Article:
Each year in the UK, hundreds of people die, and thousands more are injured due to fires. None of us want to think about losing everything in a house fire, but there is plenty that we can do to reduce the risk and be prepared. Read on to learn how to be prepared for a house fire.
Understand And Reduce The Risks Of A House Fire
There are a number of things that can be done to reduce the risk of a house fire happening, and to reduce the risk of death or injury from a house fire too.
Understanding the causes of house fires, and learning about fire safety, is the biggest step that can be taken to reducing the risk of a house fire. Safety considerations include: kitchen fire safety, using candles safely, electrical safety, and safe use of wood burning stoves or open fires in the house.
In addition to understanding fire safety, it is important to have equipment available to warn you about a fire, and to be able to fight small fires. Install working smoke alarms on every floor of your home, and have fire extinguishers and fire blankets available in rooms where a fire is more likely to start – particularly the kitchen.
This Fireshield fire blanket and dry powder extinguisher set is a good combination to keep in the kitchen – this is the set that I have in my kitchen. The dry powder extinguisher is a good general purpose fire extinguisher, and the fire blanket is perfect for putting out pan fires before they spread to cause a house fire.
Smoke alarms are vital to give you a warning of smoke in the house. This FireAngel thermally enhanced optical smoke alarm uses both temperature measurement and detection of light scattering by smoke particles to provide a warning. It has an inbuilt, non-replaceable battery that lasts for 10 years.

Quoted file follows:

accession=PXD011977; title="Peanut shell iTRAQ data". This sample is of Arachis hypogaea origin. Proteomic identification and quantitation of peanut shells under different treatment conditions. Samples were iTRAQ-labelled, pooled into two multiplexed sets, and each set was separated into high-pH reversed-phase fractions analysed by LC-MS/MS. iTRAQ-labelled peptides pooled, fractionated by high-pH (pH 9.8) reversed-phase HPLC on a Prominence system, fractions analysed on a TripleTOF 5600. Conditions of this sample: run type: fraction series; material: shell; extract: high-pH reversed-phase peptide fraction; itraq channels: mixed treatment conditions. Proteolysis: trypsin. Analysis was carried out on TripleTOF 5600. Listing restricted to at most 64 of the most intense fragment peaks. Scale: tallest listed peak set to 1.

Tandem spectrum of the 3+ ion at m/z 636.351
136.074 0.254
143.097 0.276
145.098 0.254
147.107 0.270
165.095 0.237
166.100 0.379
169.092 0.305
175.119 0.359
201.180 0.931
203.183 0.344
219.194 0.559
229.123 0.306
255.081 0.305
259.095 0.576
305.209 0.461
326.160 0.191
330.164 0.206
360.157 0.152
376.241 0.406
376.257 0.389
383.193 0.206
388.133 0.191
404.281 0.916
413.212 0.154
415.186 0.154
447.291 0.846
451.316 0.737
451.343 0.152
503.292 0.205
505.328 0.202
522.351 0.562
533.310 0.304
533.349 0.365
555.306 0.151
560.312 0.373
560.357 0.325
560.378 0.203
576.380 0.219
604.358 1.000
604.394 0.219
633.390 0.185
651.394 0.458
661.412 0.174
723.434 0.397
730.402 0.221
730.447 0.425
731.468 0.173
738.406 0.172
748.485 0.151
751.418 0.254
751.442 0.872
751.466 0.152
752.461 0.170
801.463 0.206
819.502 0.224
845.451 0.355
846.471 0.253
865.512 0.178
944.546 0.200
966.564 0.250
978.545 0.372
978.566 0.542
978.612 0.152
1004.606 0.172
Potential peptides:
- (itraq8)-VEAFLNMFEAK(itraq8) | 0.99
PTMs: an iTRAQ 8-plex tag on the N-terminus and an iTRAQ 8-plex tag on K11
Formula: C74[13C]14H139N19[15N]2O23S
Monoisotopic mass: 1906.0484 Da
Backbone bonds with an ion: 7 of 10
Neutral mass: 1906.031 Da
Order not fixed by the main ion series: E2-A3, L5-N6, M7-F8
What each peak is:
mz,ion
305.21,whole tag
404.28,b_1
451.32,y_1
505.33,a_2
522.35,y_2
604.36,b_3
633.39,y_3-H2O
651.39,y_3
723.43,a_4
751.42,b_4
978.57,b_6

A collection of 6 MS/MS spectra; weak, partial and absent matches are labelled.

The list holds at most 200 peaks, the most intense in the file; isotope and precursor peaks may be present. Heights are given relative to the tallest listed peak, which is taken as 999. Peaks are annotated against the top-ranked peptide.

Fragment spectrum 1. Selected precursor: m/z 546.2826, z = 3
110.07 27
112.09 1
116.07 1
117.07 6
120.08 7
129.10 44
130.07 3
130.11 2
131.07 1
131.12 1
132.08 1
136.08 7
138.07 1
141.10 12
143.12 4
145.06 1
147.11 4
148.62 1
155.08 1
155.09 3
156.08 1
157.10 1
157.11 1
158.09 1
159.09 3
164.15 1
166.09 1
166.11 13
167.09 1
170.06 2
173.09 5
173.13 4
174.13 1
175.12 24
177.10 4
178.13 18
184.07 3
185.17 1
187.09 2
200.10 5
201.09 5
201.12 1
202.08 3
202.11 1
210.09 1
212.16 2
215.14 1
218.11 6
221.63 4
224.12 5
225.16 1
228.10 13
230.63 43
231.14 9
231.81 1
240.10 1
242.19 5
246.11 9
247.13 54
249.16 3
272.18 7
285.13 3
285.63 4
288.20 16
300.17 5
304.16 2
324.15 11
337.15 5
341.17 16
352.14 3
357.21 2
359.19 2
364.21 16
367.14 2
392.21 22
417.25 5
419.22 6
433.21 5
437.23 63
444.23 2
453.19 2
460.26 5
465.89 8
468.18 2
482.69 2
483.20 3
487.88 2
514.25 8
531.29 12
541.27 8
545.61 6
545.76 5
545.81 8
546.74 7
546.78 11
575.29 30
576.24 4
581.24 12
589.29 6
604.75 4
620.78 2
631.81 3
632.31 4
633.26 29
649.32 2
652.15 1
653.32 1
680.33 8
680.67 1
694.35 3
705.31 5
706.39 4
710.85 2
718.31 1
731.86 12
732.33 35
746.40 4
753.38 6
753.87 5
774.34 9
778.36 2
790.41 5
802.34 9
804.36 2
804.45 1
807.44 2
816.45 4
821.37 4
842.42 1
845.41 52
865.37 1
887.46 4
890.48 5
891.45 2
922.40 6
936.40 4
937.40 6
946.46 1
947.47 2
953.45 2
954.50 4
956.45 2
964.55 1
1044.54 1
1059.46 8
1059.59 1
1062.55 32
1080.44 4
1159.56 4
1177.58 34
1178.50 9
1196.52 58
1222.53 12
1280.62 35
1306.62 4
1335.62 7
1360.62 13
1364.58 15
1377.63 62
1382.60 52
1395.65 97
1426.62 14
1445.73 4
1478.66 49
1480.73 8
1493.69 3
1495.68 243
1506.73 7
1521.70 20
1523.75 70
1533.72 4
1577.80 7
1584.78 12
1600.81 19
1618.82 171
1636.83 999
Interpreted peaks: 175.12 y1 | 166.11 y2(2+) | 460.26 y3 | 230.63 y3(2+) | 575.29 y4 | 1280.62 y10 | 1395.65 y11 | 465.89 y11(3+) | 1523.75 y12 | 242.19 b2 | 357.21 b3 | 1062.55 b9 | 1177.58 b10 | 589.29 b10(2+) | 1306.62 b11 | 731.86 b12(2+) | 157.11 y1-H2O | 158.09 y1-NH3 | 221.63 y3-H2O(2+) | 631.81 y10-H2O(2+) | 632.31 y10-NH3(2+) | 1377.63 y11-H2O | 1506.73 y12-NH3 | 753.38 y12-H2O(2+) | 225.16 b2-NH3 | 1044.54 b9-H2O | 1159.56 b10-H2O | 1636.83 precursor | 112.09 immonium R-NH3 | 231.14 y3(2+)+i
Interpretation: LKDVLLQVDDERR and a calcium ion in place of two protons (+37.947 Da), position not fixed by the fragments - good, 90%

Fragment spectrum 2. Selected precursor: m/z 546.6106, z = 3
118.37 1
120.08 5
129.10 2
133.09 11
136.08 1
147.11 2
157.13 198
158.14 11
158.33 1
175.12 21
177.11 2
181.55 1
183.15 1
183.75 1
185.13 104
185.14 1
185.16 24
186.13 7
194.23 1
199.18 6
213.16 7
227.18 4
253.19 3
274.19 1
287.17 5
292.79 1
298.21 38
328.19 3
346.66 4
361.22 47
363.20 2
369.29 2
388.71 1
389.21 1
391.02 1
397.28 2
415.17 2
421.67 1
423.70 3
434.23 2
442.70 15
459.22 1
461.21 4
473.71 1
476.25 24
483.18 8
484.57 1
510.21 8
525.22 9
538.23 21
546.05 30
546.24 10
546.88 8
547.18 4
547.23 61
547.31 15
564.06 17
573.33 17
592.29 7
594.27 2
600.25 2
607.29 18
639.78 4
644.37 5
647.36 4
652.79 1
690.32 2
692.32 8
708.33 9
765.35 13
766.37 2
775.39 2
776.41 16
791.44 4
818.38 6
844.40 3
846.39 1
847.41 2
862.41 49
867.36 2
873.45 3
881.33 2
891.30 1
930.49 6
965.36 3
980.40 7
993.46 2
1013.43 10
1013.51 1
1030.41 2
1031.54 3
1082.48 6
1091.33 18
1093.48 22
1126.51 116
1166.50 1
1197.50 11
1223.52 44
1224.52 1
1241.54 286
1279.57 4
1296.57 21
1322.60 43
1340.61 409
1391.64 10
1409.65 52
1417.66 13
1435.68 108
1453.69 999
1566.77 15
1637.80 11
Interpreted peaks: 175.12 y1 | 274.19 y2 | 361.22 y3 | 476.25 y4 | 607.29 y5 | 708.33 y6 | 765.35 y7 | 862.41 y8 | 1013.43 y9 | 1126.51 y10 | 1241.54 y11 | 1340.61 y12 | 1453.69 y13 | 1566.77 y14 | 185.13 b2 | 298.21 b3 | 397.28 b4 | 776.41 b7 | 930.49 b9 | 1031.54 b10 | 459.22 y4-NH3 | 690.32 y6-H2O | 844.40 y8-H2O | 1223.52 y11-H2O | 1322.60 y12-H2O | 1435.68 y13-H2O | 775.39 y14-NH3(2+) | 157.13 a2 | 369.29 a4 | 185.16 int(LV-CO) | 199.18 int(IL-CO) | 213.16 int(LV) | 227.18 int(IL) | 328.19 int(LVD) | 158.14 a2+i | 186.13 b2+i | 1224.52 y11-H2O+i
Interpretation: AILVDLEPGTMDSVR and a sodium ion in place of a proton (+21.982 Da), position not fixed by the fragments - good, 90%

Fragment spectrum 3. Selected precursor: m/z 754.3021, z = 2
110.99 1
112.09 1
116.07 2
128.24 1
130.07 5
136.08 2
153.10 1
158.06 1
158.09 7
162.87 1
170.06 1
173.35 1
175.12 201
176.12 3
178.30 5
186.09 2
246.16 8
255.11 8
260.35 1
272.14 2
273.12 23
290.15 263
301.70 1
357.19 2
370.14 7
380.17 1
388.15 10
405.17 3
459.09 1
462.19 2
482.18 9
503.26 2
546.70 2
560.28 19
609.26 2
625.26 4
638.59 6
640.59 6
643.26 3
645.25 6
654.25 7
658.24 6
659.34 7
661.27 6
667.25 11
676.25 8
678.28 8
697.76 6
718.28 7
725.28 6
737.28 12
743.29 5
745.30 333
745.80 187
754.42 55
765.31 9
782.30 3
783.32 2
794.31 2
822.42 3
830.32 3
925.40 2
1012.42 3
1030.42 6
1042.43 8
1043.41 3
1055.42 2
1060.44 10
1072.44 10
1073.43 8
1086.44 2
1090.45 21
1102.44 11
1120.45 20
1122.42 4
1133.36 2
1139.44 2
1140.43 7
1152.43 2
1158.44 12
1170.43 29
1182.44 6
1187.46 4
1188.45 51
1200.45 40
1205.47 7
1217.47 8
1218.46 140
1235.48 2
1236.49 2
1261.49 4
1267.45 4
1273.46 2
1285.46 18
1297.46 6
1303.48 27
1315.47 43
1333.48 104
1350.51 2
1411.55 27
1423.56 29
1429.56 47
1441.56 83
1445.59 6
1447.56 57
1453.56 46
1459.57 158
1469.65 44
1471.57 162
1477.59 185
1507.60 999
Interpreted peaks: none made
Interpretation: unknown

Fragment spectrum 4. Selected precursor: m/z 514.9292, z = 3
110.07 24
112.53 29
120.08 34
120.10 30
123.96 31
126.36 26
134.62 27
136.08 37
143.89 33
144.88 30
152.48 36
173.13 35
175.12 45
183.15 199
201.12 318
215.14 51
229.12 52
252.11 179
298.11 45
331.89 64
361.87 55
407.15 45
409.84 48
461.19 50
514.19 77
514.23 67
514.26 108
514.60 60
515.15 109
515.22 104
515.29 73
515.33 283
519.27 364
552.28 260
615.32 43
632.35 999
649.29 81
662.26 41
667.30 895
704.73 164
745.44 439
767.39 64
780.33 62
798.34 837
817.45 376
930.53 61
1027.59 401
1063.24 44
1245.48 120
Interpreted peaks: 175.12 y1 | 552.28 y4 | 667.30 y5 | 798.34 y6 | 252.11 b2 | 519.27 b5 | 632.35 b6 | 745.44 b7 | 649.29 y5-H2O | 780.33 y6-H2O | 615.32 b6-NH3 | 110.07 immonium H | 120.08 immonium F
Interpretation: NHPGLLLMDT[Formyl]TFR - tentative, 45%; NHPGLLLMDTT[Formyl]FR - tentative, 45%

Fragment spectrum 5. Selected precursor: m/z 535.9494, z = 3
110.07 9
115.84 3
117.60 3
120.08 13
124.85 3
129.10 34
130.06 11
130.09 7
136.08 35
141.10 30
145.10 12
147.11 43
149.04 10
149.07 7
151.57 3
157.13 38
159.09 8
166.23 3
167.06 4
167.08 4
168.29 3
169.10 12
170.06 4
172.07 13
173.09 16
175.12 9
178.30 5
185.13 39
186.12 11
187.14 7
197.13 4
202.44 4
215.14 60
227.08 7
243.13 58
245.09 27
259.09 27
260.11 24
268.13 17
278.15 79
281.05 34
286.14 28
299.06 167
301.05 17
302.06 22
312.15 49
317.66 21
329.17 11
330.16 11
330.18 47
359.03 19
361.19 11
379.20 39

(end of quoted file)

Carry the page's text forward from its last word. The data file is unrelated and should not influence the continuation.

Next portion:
Preparing For A House Fire
The most important step in preparing for a house fire is regularly checking that your smoke alarms work. Smoke alarms will give you an early warning about a fire and will wake you if a fire starts in the night. Being warned about a fire gives you a chance of being able to escape from the house before being overcome by smoke, or before the fire spreads to block escape routes.
Plan your escape routes from the house. Have plans for multiple escape routes in case some are blocked. Regularly practice your escape routes, using them as you would at carious times of the day or night. For example, if you need to go through a locked door as part of your escape route, consider where the key is normally kept – do you have to go away from your escape route to find the key, would it be easy to find the key if it was night time, there were no lights and it was smoky.
Your bug out bag should include a first aid kit with equipment to deal with burns. This may be very important during a house fire, so make sure your bug out bag is easy to grab if you have to escape from the house very quickly during a house fire.
Staying Safe During A House Fire
Getting out quickly is the highest priority during a house fire. Only consider using fire extinguishers or fire blankets to fight the fire if it is very small and you think you can do it safely.
When you escape from the house during a house fire, follow your plan using the closest escape route. Take your bug out bag if possible but do not put yourself in more danger to access it. Smoke rises, so while escaping stay as low as possible to avoid inhaling smoke. Before you open a door, feel it with the back of your hand. If the door is hot, there is fire on the other side so do not open the door. If possible, close doors behind you on way out. Once you are out, stay out and call 999.